8 Things You Should Never Teach Your Daughter

When it comes to raising daughters, it’s important to be conscious of the impact of your words. You might make a well-intended comment that unintentionally harms her.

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Seven amazing women weigh in on commonly-said harmful comments that come from well-meaning parents. Here’s what they suggest you say instead, and why.


Erin Bried, editor-in-chief of the girl’s empowerment magazine Kazoo, says it’s vital for us to emphasise the importance of hard work. “If you make a child feel like her intelligence is inherent, then the first moment things get tough, she may begin to doubt herself. 

Instead of “you’re a genius,” Bried suggests trying “You figured it out! I knew you’d stick with it,” or “You’re such a hard worker! Good for you!”

“Praise her persistence and dedication, and she’ll know she has what it takes to overcome any obstacle,” Bried says. “Successful women know that it takes a lot more than just raw intelligence to become successful. It takes perseverance too, and if you’ve got that, you can do anything.”


Even if you don’t say negative things about your daughter’s body, your own self-hate can affect her. According to Jessamyn Stanley, body-positive yoga teacher and author of Every Body Yoga, treating your body kindly, and saying things like “I love and appreciate my body,” encourages your daughter to practice self-love.

“It’s not enough to tell your daughter she’s beautiful—it’s important to resist using body negative language about your own body,” Stanley says. “Remember that your daughter idolises you. And she will mimic aspects of your behaviour for the rest of her life, no matter how much she tries to resist. Love yourself so that your daughter can love herself.”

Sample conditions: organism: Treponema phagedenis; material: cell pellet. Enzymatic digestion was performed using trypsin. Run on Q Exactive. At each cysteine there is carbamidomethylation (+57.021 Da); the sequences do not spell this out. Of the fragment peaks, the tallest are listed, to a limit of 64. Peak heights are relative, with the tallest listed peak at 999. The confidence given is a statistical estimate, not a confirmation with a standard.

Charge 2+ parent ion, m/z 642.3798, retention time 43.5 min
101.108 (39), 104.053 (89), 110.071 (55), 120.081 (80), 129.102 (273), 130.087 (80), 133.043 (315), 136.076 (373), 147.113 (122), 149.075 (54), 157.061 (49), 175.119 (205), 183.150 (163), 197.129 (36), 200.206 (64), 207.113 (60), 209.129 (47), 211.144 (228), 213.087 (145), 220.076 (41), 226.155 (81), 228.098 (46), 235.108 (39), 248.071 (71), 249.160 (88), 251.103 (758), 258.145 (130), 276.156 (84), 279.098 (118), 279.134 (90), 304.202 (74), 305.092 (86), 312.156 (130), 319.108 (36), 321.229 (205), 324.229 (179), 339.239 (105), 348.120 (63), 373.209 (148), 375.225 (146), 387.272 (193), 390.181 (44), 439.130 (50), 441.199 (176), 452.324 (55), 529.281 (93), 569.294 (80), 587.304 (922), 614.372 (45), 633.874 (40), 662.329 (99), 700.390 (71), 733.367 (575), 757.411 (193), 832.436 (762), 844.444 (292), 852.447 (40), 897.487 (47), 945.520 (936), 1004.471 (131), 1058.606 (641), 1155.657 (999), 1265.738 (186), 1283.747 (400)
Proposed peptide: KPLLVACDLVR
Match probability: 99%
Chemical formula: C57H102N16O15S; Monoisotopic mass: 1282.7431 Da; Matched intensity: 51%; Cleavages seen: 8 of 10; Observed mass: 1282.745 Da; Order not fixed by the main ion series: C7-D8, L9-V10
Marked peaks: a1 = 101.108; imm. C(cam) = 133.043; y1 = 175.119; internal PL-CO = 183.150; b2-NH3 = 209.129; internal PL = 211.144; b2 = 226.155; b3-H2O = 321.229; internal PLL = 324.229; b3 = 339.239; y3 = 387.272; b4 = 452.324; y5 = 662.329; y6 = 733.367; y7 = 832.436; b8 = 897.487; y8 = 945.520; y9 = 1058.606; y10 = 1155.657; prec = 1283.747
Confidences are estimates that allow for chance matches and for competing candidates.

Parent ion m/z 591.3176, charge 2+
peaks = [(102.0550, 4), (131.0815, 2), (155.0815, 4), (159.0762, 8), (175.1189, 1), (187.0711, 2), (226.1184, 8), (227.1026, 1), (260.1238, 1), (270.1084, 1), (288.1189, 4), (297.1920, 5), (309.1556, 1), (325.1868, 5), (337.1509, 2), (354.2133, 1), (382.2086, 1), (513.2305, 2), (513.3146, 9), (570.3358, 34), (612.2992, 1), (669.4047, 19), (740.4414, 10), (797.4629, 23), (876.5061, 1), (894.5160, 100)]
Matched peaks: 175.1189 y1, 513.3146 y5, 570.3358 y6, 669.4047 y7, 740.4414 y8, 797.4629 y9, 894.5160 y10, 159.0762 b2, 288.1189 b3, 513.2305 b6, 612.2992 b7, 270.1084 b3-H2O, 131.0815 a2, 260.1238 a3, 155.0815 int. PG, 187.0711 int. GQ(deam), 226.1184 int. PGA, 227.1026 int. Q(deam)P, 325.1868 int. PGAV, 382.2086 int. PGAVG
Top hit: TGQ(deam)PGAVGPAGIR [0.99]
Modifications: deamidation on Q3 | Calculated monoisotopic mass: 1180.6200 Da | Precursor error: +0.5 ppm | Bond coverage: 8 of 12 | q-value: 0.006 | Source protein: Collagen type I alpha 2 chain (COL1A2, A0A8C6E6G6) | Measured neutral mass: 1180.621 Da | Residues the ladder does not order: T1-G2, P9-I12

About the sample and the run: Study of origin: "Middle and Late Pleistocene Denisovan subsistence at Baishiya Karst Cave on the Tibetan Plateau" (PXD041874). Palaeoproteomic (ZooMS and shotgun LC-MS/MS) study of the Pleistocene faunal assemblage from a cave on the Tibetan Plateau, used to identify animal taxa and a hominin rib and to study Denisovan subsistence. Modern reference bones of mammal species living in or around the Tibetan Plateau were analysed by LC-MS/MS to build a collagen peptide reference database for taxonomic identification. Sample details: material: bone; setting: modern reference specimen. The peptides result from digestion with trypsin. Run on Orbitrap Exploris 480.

We often say that girls can do anything to encourage girls to get involved in traditionally ‘male’ pursuits like sports, science, or math. Dr Elline Lipkin, research scholar at UCLA’s Centre for the Study of Women and author of Girls Studies, points out that these platitudes can actually be harmful.

“By telling girls they can do anything—without societal support undergirding this idea with actual opportunities—girls feel worse if they try and do not succeed at something,” she says. We should acknowledge, and not ignore the fact that sexism will affect how our daughters are treated. Instead, Lipkin suggests, say “There’s no such thing as a ‘boy’ job or a ‘girl’ job.”

“These insipid platitudes, which I sometimes refer to as ‘fauxpowerment,’ do more harm than good if they not only never effect systemic change, but rather place the onus of taking on change on an individual girl herself,” Dr Lipkin explains. “Then, if she doesn’t achieve the outcome she hopes, the message of self-blame is reinforced.” 


Body-positive physical trainer Garnet Henderson says that we often use fat-shaming to motivate our children into exercising. “Because of societal pressure to be thin, many people have come to see exercise merely as a tool for weight loss or maintenance,” she says. Instead, Henderson suggests, say: “Let’s go for a bike ride. It will be fun, and it will make us strong.” 

“Rather than further stigmatising fatness and teaching your daughter to see exercise as a form of punishment, teach her to see it as something fun, mood-boosting, and empowering.” A great way to encourage children to have a healthy attitude towards exercise is to exercise with them.

“Instead of making comments about your daughter’s exercise habits, be active as a family,” Henderson suggests. “Go for walks, bike rides, or play a sport together, and talk about exercise in terms of how it makes you feel, not how it makes you look.”